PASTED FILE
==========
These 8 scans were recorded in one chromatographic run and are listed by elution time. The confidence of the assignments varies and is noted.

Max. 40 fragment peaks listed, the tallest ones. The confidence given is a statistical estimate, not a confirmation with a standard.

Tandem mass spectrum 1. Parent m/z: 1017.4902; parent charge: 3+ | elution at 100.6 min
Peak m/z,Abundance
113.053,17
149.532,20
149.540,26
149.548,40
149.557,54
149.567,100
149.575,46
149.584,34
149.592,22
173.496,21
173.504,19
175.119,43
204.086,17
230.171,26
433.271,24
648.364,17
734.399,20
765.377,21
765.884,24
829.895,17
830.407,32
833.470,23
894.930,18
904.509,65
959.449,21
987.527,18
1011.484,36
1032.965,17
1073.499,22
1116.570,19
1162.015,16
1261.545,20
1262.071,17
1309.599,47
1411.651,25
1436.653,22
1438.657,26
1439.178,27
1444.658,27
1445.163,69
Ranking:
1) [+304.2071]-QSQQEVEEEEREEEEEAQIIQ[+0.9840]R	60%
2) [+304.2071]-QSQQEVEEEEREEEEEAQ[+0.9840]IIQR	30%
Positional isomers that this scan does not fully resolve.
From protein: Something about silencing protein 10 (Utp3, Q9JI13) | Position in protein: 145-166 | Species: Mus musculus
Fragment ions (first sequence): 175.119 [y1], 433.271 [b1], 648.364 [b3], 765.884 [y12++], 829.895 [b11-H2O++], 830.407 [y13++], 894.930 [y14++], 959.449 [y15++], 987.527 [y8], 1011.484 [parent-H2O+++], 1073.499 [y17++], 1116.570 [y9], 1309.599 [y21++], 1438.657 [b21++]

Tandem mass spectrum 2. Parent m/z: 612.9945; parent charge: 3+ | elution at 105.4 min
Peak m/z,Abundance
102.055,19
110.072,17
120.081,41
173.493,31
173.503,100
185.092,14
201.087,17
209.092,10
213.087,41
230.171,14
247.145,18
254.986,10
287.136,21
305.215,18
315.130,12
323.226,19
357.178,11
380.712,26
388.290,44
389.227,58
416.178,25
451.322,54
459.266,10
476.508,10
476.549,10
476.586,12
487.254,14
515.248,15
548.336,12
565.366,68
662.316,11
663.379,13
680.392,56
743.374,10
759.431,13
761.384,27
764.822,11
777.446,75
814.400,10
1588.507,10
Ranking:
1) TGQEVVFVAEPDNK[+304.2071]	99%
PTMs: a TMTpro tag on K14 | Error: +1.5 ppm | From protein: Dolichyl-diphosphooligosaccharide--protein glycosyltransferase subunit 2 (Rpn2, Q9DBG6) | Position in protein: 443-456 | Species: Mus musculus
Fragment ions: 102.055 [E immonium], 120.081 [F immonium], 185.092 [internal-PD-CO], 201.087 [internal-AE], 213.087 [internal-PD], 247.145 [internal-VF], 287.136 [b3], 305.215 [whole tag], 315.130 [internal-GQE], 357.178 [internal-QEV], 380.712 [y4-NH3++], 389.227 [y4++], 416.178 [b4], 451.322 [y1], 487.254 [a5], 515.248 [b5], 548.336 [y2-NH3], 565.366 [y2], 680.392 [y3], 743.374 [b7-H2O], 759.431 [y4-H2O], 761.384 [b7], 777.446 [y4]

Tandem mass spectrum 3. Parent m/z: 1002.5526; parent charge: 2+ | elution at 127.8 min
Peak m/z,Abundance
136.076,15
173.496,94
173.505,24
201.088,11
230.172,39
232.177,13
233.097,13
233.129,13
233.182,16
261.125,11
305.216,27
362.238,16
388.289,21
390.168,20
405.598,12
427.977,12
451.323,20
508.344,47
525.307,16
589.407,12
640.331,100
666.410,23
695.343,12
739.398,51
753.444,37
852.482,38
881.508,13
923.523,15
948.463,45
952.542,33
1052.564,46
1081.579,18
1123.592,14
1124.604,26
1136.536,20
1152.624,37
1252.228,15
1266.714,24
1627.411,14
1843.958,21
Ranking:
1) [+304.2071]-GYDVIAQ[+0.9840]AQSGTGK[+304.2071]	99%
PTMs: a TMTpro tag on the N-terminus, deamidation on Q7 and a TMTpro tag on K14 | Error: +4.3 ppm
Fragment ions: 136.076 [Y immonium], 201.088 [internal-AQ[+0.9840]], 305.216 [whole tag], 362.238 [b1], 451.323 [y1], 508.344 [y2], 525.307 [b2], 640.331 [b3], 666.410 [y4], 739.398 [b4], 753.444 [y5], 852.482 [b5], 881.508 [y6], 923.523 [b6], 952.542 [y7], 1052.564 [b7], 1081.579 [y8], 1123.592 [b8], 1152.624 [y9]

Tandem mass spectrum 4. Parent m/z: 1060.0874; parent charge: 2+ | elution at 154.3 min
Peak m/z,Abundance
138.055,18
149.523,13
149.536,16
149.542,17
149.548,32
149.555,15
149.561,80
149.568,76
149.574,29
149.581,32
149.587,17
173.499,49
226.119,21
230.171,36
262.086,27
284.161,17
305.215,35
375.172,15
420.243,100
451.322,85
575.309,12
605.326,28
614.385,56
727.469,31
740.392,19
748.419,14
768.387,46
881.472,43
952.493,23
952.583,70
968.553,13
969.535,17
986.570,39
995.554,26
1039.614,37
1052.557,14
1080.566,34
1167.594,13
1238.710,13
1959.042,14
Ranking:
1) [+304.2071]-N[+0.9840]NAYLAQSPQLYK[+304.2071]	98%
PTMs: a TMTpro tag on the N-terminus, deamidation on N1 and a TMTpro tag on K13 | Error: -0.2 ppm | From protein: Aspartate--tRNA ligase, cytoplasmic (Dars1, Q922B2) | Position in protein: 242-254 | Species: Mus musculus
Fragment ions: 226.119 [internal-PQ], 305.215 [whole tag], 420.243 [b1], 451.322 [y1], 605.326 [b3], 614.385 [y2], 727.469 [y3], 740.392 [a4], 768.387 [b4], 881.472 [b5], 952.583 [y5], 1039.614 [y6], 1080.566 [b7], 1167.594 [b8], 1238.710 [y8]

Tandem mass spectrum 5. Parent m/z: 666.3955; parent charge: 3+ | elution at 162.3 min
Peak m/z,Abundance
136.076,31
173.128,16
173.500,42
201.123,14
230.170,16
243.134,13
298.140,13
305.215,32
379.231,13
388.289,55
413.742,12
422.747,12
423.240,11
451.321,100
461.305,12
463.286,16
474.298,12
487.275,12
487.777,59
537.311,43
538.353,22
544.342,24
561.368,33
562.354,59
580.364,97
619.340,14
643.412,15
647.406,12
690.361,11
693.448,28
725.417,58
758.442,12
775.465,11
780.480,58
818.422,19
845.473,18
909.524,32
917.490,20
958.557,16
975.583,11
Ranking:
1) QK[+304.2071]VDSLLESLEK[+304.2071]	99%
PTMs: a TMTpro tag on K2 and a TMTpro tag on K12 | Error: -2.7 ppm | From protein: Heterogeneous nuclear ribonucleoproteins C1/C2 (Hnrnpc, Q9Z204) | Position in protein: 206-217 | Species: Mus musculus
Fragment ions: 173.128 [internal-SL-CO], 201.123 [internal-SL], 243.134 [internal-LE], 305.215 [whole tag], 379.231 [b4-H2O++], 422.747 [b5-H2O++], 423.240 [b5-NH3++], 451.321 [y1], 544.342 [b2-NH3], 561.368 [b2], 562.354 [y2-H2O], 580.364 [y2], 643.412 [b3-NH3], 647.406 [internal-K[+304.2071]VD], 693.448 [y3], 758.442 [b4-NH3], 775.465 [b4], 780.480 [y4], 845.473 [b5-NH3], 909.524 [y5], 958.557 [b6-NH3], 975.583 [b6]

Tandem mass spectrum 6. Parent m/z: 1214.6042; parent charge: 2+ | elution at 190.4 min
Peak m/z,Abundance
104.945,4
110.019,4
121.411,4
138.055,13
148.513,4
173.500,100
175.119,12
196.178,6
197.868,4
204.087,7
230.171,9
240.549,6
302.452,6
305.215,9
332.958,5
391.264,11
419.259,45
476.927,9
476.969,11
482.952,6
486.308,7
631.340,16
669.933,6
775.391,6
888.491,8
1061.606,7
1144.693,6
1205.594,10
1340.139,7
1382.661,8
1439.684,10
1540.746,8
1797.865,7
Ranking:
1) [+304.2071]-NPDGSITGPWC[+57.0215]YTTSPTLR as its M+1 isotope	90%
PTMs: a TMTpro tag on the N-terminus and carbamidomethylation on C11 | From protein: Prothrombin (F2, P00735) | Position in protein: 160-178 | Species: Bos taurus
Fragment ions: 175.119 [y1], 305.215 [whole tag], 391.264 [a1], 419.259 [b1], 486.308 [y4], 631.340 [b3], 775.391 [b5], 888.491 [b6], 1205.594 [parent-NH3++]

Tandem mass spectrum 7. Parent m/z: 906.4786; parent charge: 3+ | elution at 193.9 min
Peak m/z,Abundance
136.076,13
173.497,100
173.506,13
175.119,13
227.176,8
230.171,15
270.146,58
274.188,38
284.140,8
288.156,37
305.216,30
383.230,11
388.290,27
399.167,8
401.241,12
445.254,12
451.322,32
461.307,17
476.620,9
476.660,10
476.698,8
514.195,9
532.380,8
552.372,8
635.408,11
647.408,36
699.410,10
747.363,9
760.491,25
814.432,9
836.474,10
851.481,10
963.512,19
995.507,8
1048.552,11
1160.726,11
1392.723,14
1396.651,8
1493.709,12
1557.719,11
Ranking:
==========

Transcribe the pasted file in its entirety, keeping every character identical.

These 8 scans were recorded in one chromatographic run and are listed by elution time. The confidence of the assignments varies and is noted.

Max. 40 fragment peaks listed, the tallest ones. The confidence given is a statistical estimate, not a confirmation with a standard.

Tandem mass spectrum 1. Parent m/z: 1017.4902; parent charge: 3+ | elution at 100.6 min
Peak m/z,Abundance
113.053,17
149.532,20
149.540,26
149.548,40
149.557,54
149.567,100
149.575,46
149.584,34
149.592,22
173.496,21
173.504,19
175.119,43
204.086,17
230.171,26
433.271,24
648.364,17
734.399,20
765.377,21
765.884,24
829.895,17
830.407,32
833.470,23
894.930,18
904.509,65
959.449,21
987.527,18
1011.484,36
1032.965,17
1073.499,22
1116.570,19
1162.015,16
1261.545,20
1262.071,17
1309.599,47
1411.651,25
1436.653,22
1438.657,26
1439.178,27
1444.658,27
1445.163,69
Ranking:
1) [+304.2071]-QSQQEVEEEEREEEEEAQIIQ[+0.9840]R	60%
2) [+304.2071]-QSQQEVEEEEREEEEEAQ[+0.9840]IIQR	30%
Positional isomers that this scan does not fully resolve.
From protein: Something about silencing protein 10 (Utp3, Q9JI13) | Position in protein: 145-166 | Species: Mus musculus
Fragment ions (first sequence): 175.119 [y1], 433.271 [b1], 648.364 [b3], 765.884 [y12++], 829.895 [b11-H2O++], 830.407 [y13++], 894.930 [y14++], 959.449 [y15++], 987.527 [y8], 1011.484 [parent-H2O+++], 1073.499 [y17++], 1116.570 [y9], 1309.599 [y21++], 1438.657 [b21++]

Tandem mass spectrum 2. Parent m/z: 612.9945; parent charge: 3+ | elution at 105.4 min
Peak m/z,Abundance
102.055,19
110.072,17
120.081,41
173.493,31
173.503,100
185.092,14
201.087,17
209.092,10
213.087,41
230.171,14
247.145,18
254.986,10
287.136,21
305.215,18
315.130,12
323.226,19
357.178,11
380.712,26
388.290,44
389.227,58
416.178,25
451.322,54
459.266,10
476.508,10
476.549,10
476.586,12
487.254,14
515.248,15
548.336,12
565.366,68
662.316,11
663.379,13
680.392,56
743.374,10
759.431,13
761.384,27
764.822,11
777.446,75
814.400,10
1588.507,10
Ranking:
1) TGQEVVFVAEPDNK[+304.2071]	99%
PTMs: a TMTpro tag on K14 | Error: +1.5 ppm | From protein: Dolichyl-diphosphooligosaccharide--protein glycosyltransferase subunit 2 (Rpn2, Q9DBG6) | Position in protein: 443-456 | Species: Mus musculus
Fragment ions: 102.055 [E immonium], 120.081 [F immonium], 185.092 [internal-PD-CO], 201.087 [internal-AE], 213.087 [internal-PD], 247.145 [internal-VF], 287.136 [b3], 305.215 [whole tag], 315.130 [internal-GQE], 357.178 [internal-QEV], 380.712 [y4-NH3++], 389.227 [y4++], 416.178 [b4], 451.322 [y1], 487.254 [a5], 515.248 [b5], 548.336 [y2-NH3], 565.366 [y2], 680.392 [y3], 743.374 [b7-H2O], 759.431 [y4-H2O], 761.384 [b7], 777.446 [y4]

Tandem mass spectrum 3. Parent m/z: 1002.5526; parent charge: 2+ | elution at 127.8 min
Peak m/z,Abundance
136.076,15
173.496,94
173.505,24
201.088,11
230.172,39
232.177,13
233.097,13
233.129,13
233.182,16
261.125,11
305.216,27
362.238,16
388.289,21
390.168,20
405.598,12
427.977,12
451.323,20
508.344,47
525.307,16
589.407,12
640.331,100
666.410,23
695.343,12
739.398,51
753.444,37
852.482,38
881.508,13
923.523,15
948.463,45
952.542,33
1052.564,46
1081.579,18
1123.592,14
1124.604,26
1136.536,20
1152.624,37
1252.228,15
1266.714,24
1627.411,14
1843.958,21
Ranking:
1) [+304.2071]-GYDVIAQ[+0.9840]AQSGTGK[+304.2071]	99%
PTMs: a TMTpro tag on the N-terminus, deamidation on Q7 and a TMTpro tag on K14 | Error: +4.3 ppm
Fragment ions: 136.076 [Y immonium], 201.088 [internal-AQ[+0.9840]], 305.216 [whole tag], 362.238 [b1], 451.323 [y1], 508.344 [y2], 525.307 [b2], 640.331 [b3], 666.410 [y4], 739.398 [b4], 753.444 [y5], 852.482 [b5], 881.508 [y6], 923.523 [b6], 952.542 [y7], 1052.564 [b7], 1081.579 [y8], 1123.592 [b8], 1152.624 [y9]

Tandem mass spectrum 4. Parent m/z: 1060.0874; parent charge: 2+ | elution at 154.3 min
Peak m/z,Abundance
138.055,18
149.523,13
149.536,16
149.542,17
149.548,32
149.555,15
149.561,80
149.568,76
149.574,29
149.581,32
149.587,17
173.499,49
226.119,21
230.171,36
262.086,27
284.161,17
305.215,35
375.172,15
420.243,100
451.322,85
575.309,12
605.326,28
614.385,56
727.469,31
740.392,19
748.419,14
768.387,46
881.472,43
952.493,23
952.583,70
968.553,13
969.535,17
986.570,39
995.554,26
1039.614,37
1052.557,14
1080.566,34
1167.594,13
1238.710,13
1959.042,14
Ranking:
1) [+304.2071]-N[+0.9840]NAYLAQSPQLYK[+304.2071]	98%
PTMs: a TMTpro tag on the N-terminus, deamidation on N1 and a TMTpro tag on K13 | Error: -0.2 ppm | From protein: Aspartate--tRNA ligase, cytoplasmic (Dars1, Q922B2) | Position in protein: 242-254 | Species: Mus musculus
Fragment ions: 226.119 [internal-PQ], 305.215 [whole tag], 420.243 [b1], 451.322 [y1], 605.326 [b3], 614.385 [y2], 727.469 [y3], 740.392 [a4], 768.387 [b4], 881.472 [b5], 952.583 [y5], 1039.614 [y6], 1080.566 [b7], 1167.594 [b8], 1238.710 [y8]

Tandem mass spectrum 5. Parent m/z: 666.3955; parent charge: 3+ | elution at 162.3 min
Peak m/z,Abundance
136.076,31
173.128,16
173.500,42
201.123,14
230.170,16
243.134,13
298.140,13
305.215,32
379.231,13
388.289,55
413.742,12
422.747,12
423.240,11
451.321,100
461.305,12
463.286,16
474.298,12
487.275,12
487.777,59
537.311,43
538.353,22
544.342,24
561.368,33
562.354,59
580.364,97
619.340,14
643.412,15
647.406,12
690.361,11
693.448,28
725.417,58
758.442,12
775.465,11
780.480,58
818.422,19
845.473,18
909.524,32
917.490,20
958.557,16
975.583,11
Ranking:
1) QK[+304.2071]VDSLLESLEK[+304.2071]	99%
PTMs: a TMTpro tag on K2 and a TMTpro tag on K12 | Error: -2.7 ppm | From protein: Heterogeneous nuclear ribonucleoproteins C1/C2 (Hnrnpc, Q9Z204) | Position in protein: 206-217 | Species: Mus musculus
Fragment ions: 173.128 [internal-SL-CO], 201.123 [internal-SL], 243.134 [internal-LE], 305.215 [whole tag], 379.231 [b4-H2O++], 422.747 [b5-H2O++], 423.240 [b5-NH3++], 451.321 [y1], 544.342 [b2-NH3], 561.368 [b2], 562.354 [y2-H2O], 580.364 [y2], 643.412 [b3-NH3], 647.406 [internal-K[+304.2071]VD], 693.448 [y3], 758.442 [b4-NH3], 775.465 [b4], 780.480 [y4], 845.473 [b5-NH3], 909.524 [y5], 958.557 [b6-NH3], 975.583 [b6]

Tandem mass spectrum 6. Parent m/z: 1214.6042; parent charge: 2+ | elution at 190.4 min
Peak m/z,Abundance
104.945,4
110.019,4
121.411,4
138.055,13
148.513,4
173.500,100
175.119,12
196.178,6
197.868,4
204.087,7
230.171,9
240.549,6
302.452,6
305.215,9
332.958,5
391.264,11
419.259,45
476.927,9
476.969,11
482.952,6
486.308,7
631.340,16
669.933,6
775.391,6
888.491,8
1061.606,7
1144.693,6
1205.594,10
1340.139,7
1382.661,8
1439.684,10
1540.746,8
1797.865,7
Ranking:
1) [+304.2071]-NPDGSITGPWC[+57.0215]YTTSPTLR as its M+1 isotope	90%
PTMs: a TMTpro tag on the N-terminus and carbamidomethylation on C11 | From protein: Prothrombin (F2, P00735) | Position in protein: 160-178 | Species: Bos taurus
Fragment ions: 175.119 [y1], 305.215 [whole tag], 391.264 [a1], 419.259 [b1], 486.308 [y4], 631.340 [b3], 775.391 [b5], 888.491 [b6], 1205.594 [parent-NH3++]

Tandem mass spectrum 7. Parent m/z: 906.4786; parent charge: 3+ | elution at 193.9 min
Peak m/z,Abundance
136.076,13
173.497,100
173.506,13
175.119,13
227.176,8
230.171,15
270.146,58
274.188,38
284.140,8
288.156,37
305.216,30
383.230,11
388.290,27
399.167,8
401.241,12
445.254,12
451.322,32
461.307,17
476.620,9
476.660,10
476.698,8
514.195,9
532.380,8
552.372,8
635.408,11
647.408,36
699.410,10
747.363,9
760.491,25
814.432,9
836.474,10
851.481,10
963.512,19
995.507,8
1048.552,11
1160.726,11
1392.723,14
1396.651,8
1493.709,12
1557.719,11
Ranking: